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Excerpt from No One Is Talking About This by Patricia Lockwood, plus links to reviews, author biography & more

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No One Is Talking About This

by Patricia Lockwood

No One Is Talking About This by Patricia Lockwood X
No One Is Talking About This by Patricia Lockwood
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  • First Published:
    Feb 2021, 224 pages

    Paperback:
    Feb 2022, 224 pages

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Book Reviewed by:
Norah Piehl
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Print Excerpt

Part One

She opened the portal, and the mind met her more than halfway. Inside, it was tropical and snowing, and the first flake of the blizzard of everything landed on her tongue and melted.

Close-ups of nail art, a pebble from outer space, a tarantula's compound eyes, a storm like canned peaches on the surface of Jupiter, Van Gogh's The Potato Eaters, a chihuahua perched on a man's erection, a garage door -spray-painted with the words STOP! DON'T EMAIL MY WIFE!

Why did the portal feel so private, when you only entered it when you needed to be everywhere?


She felt along the solid green marble of the day for the hairline crack that might let her out. This could not be forced. Outside, the air hung swagged and the clouds sat in piles of couch stuffing, and in the south of the sky there was a tender spot, where a rainbow wanted to happen.

Then three sips of coffee, and a window opened.


I'm convinced the world is getting too full lol, her brother texted her, the one who obliterated himself at the end of every day with a personal comet called Fireball.


Capitalism! It was important to hate it, even though it was how you got money. Slowly, slowly, she found herself moving toward a position so philosophical even Jesus couldn't have held it: that she must hate capitalism while at the same time loving film montages set in department stores.


Politics! The trouble was that they had a dictator now, which, according to some people (white), they had never had before, and according to other people (everyone else), they had only ever been having, constantly, since the beginning of the world. Her stupidity panicked her, as well as the way her voice now sounded when she talked to people who hadn't stopped being stupid yet.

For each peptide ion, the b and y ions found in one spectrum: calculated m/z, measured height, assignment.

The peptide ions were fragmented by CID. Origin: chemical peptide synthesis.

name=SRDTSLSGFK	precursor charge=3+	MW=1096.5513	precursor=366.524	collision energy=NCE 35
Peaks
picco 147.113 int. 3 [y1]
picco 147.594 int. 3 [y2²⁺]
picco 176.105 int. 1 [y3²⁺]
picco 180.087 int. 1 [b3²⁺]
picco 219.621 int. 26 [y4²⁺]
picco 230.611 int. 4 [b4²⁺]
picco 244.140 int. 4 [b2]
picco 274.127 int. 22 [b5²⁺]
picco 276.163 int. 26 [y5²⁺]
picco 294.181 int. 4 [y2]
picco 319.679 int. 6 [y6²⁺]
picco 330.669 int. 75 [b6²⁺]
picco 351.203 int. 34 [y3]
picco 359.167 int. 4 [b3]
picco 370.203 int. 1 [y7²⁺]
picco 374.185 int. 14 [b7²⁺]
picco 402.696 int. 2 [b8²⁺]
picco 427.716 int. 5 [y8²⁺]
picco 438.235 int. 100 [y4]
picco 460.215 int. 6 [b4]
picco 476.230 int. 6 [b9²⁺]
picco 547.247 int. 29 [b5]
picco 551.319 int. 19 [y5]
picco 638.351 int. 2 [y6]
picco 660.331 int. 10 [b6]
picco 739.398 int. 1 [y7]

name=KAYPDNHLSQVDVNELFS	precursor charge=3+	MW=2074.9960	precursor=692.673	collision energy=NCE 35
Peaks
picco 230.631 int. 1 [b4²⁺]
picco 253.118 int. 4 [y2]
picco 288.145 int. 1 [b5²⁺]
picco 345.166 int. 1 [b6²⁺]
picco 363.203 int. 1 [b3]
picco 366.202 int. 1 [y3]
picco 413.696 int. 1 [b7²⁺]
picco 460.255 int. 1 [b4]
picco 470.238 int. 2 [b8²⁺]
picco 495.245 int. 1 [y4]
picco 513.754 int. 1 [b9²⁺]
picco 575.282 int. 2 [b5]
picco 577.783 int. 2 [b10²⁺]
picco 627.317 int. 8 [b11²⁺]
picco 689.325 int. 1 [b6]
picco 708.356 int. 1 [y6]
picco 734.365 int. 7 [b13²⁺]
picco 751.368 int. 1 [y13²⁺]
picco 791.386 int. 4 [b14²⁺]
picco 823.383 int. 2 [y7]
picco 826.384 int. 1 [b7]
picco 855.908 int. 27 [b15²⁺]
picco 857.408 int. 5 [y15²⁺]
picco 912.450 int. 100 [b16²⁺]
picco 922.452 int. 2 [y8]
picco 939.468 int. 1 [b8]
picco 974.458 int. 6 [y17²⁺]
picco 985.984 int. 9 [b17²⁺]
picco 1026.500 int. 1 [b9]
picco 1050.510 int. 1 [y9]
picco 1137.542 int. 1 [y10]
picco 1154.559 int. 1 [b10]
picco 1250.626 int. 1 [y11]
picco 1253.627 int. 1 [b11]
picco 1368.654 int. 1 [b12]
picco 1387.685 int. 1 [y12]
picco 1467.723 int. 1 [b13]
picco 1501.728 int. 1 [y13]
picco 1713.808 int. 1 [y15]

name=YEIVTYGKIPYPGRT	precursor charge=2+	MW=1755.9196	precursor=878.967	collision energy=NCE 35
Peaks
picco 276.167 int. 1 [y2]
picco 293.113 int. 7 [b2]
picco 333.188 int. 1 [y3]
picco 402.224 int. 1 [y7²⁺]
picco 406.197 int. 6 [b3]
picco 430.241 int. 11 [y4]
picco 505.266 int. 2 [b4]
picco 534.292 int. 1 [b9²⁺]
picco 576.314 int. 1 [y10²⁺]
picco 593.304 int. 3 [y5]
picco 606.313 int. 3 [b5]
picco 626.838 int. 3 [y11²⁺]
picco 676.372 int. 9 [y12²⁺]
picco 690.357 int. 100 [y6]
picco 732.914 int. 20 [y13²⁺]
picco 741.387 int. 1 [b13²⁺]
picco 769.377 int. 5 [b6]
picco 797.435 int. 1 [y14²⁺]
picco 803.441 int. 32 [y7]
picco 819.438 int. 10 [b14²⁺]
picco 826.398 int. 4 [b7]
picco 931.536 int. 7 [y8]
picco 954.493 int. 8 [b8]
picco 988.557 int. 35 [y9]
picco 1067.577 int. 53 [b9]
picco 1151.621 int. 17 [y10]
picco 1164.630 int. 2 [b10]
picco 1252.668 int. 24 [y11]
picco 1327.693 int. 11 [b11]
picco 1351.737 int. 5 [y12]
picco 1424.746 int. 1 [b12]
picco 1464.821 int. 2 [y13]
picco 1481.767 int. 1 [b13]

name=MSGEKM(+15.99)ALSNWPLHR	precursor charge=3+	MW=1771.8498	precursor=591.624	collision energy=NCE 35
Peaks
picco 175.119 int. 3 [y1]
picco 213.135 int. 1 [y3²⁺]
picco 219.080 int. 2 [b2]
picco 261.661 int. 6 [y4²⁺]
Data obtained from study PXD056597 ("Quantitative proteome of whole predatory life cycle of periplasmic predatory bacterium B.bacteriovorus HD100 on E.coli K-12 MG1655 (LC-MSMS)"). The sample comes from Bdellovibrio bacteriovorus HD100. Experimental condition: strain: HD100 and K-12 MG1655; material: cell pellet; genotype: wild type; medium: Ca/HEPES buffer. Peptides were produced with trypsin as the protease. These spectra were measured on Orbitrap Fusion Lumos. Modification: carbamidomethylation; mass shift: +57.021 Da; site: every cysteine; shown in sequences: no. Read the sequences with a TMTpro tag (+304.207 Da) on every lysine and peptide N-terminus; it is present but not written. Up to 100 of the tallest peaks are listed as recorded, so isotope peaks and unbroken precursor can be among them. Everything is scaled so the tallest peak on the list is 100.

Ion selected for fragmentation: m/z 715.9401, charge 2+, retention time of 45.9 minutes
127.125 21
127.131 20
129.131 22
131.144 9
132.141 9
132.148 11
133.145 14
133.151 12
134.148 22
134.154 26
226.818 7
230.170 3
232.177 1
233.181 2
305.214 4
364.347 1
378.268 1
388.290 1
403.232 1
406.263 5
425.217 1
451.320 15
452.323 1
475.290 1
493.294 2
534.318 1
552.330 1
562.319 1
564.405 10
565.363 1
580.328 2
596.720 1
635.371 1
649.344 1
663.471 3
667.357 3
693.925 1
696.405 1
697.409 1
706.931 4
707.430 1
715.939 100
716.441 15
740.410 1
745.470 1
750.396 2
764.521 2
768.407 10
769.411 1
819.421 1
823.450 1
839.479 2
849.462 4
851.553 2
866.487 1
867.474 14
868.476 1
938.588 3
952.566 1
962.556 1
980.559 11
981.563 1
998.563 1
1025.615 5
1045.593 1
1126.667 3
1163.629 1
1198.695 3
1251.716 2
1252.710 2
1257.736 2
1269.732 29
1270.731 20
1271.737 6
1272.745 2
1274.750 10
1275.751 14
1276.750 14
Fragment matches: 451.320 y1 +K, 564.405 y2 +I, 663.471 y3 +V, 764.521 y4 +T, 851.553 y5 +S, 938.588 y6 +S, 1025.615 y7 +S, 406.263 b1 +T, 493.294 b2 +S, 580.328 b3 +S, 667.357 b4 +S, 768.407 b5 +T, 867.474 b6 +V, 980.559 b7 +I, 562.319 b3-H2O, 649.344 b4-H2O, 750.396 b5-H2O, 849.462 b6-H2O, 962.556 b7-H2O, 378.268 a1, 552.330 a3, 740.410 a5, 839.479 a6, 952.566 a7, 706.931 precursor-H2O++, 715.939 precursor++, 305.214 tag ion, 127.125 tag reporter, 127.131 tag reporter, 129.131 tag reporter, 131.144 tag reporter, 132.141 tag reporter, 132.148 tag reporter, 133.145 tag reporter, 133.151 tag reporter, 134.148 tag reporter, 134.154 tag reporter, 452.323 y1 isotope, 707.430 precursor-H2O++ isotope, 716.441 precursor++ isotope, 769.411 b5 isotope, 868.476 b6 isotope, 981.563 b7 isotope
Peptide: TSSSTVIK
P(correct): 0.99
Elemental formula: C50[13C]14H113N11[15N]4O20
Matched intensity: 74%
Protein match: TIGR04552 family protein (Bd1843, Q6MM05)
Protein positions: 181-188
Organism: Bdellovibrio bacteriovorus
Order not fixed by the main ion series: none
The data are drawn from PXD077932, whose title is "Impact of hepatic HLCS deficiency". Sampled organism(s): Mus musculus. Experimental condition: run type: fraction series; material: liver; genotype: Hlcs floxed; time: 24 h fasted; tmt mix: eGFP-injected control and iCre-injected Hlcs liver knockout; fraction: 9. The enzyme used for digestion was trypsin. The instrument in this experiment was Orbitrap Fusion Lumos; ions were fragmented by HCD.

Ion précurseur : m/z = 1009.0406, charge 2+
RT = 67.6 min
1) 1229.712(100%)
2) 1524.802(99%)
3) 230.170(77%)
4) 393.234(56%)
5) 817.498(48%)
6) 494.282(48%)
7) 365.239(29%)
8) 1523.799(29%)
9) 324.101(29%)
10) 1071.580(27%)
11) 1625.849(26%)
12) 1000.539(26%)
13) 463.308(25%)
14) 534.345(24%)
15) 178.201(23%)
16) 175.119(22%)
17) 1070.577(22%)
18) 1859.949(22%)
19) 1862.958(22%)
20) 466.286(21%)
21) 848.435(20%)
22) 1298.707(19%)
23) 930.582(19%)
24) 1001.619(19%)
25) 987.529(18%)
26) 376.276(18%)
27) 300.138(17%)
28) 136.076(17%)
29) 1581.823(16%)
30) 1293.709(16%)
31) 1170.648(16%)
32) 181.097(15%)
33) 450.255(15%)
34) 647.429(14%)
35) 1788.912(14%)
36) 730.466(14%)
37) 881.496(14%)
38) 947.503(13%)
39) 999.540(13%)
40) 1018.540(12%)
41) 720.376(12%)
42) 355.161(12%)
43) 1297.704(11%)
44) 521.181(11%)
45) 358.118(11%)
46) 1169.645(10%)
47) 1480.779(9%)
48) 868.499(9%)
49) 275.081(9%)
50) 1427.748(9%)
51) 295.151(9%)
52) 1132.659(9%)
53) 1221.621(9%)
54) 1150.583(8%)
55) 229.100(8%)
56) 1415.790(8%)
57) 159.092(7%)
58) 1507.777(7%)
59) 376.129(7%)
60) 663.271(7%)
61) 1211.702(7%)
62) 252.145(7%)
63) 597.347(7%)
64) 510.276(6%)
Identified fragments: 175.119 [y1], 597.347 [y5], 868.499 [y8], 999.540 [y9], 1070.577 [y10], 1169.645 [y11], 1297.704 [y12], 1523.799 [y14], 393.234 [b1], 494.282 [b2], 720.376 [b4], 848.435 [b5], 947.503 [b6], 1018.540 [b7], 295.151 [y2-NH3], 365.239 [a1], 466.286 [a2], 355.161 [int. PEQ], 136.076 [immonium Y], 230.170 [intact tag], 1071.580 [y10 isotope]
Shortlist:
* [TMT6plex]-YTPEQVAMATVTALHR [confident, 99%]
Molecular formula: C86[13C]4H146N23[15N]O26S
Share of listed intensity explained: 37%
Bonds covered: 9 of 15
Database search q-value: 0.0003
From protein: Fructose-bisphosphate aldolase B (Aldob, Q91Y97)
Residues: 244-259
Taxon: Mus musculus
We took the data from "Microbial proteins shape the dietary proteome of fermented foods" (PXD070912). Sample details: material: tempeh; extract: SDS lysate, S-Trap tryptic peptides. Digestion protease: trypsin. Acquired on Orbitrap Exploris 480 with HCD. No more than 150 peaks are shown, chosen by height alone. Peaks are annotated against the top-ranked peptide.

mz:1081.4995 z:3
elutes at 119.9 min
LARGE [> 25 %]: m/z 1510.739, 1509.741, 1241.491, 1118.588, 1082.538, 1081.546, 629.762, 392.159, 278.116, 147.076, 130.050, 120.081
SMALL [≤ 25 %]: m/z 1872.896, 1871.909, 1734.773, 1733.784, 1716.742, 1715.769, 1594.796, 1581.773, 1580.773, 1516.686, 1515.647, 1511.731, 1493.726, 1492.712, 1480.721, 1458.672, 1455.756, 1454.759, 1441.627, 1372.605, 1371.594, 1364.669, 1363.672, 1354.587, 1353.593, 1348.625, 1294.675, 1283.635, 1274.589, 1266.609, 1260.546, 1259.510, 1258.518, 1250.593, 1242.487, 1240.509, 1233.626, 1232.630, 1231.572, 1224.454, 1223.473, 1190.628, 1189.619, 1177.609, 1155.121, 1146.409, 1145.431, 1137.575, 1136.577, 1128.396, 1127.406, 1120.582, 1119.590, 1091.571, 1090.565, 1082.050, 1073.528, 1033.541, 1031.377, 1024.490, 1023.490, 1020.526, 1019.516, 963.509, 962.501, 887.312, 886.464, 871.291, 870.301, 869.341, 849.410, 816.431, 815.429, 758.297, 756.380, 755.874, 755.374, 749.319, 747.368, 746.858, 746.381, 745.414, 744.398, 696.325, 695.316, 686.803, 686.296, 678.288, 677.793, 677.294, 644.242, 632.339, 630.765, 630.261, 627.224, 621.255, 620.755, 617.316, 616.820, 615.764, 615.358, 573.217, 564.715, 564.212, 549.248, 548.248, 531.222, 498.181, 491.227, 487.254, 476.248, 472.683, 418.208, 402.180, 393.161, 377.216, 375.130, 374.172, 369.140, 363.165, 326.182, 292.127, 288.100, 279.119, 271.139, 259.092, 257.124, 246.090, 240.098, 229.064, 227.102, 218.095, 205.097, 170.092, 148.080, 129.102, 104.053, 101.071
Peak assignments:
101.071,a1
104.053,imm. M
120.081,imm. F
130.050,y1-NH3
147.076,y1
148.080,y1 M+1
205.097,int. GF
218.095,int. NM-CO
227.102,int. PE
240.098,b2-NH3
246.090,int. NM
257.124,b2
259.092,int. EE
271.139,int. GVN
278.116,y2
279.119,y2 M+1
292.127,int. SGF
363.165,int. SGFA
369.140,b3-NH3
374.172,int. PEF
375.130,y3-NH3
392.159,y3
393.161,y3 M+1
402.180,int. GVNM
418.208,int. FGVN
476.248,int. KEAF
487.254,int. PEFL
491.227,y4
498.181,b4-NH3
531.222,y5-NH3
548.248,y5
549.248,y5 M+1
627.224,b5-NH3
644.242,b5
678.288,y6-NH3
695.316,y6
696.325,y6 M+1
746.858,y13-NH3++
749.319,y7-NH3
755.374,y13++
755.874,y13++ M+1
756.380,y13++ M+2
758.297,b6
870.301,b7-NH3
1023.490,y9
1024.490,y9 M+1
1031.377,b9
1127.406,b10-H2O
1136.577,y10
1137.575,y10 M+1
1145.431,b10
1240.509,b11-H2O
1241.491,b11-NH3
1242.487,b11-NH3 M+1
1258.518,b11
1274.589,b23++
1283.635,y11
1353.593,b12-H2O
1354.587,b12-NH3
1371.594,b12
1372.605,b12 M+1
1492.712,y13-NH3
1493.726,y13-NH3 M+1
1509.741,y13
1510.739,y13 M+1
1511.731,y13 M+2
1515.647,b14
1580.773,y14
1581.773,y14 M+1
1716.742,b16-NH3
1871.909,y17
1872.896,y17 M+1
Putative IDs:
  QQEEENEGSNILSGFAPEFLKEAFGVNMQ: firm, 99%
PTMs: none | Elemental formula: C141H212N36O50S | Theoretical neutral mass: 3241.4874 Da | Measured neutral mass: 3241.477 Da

The problem was that the dictator was very funny, which had maybe always been true of all dictators. Absurdism, she thought. Suddenly all those Russian novels where a man turns into a teaspoonful of blackberry jam at a country house began to make sense.


What had the beautiful thought been, the bright profundity she had roused herself to write down? She opened her notebook with the sense of anticipation she always felt on such -occasions—perhaps this would finally be it, the one they would chisel on her gravestone. It read:

chuck e cheese can munch a hole in my -you-know-what

After you died, she thought as she carefully washed her legs under the fine needles of water, for she had recently learned that some people didn't, you would see a little pie chart that told you how much of your life had been spent in the shower arguing with people you had never met. Oh but like that was somehow less worthy than spending your time carefully monitoring the thickness of beaver houses for signs of the severity of the coming winter?


Was she stimming?? She feared very much that she was.

Things that were always there:

The sun.

Her body, and the barest riffling at the roots of her hair.

An almost music in the air, unarranged and primary and swirling, like yarns laid out in their colors waiting.

The theme song of a childhood show where mannequins came to life at night in a department store.

Anonymous History Channel footage of gray millions on the march, -shark-snouted airplanes, silk deployments of missiles, mushroom clouds.

An episode of True Life about a girl who liked to oil herself up, get into a pot with assorted vegetables, and pretend that cannibals were going to eat her. Sexually.

The almost-formed unthought, Is there a bug on me???

A great shame about all of it, all of it.

Where had the old tyranny gone, the tyranny of husband over wife? She suspected most of it had been channeled into weird ideas about supplements, whether or not vinyl sounded "warmer," and which coffeemakers were nothing but a shit in the mouth of the coffee christ. "A hundred years ago you would have been mining coal and had fourteen children all named Jane," she often marveled, as she watched a man stab a finger at his wife in front of the Keurig display. "Two hundred years ago, you might have been in a coffee shop in Göttingen, shaking the daily paper, hashing out the questions of the -day—and I would be shaking out sheets from the windows, not knowing how to read." But didn't tyranny always feel like the hand of the way things were?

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Excerpted from No One Is Talking About This by Patricia Lockwood. Copyright © 2021 by Patricia Lockwood. Excerpted by permission of Riverhead Books. All rights reserved. No part of this excerpt may be reproduced or reprinted without permission in writing from the publisher.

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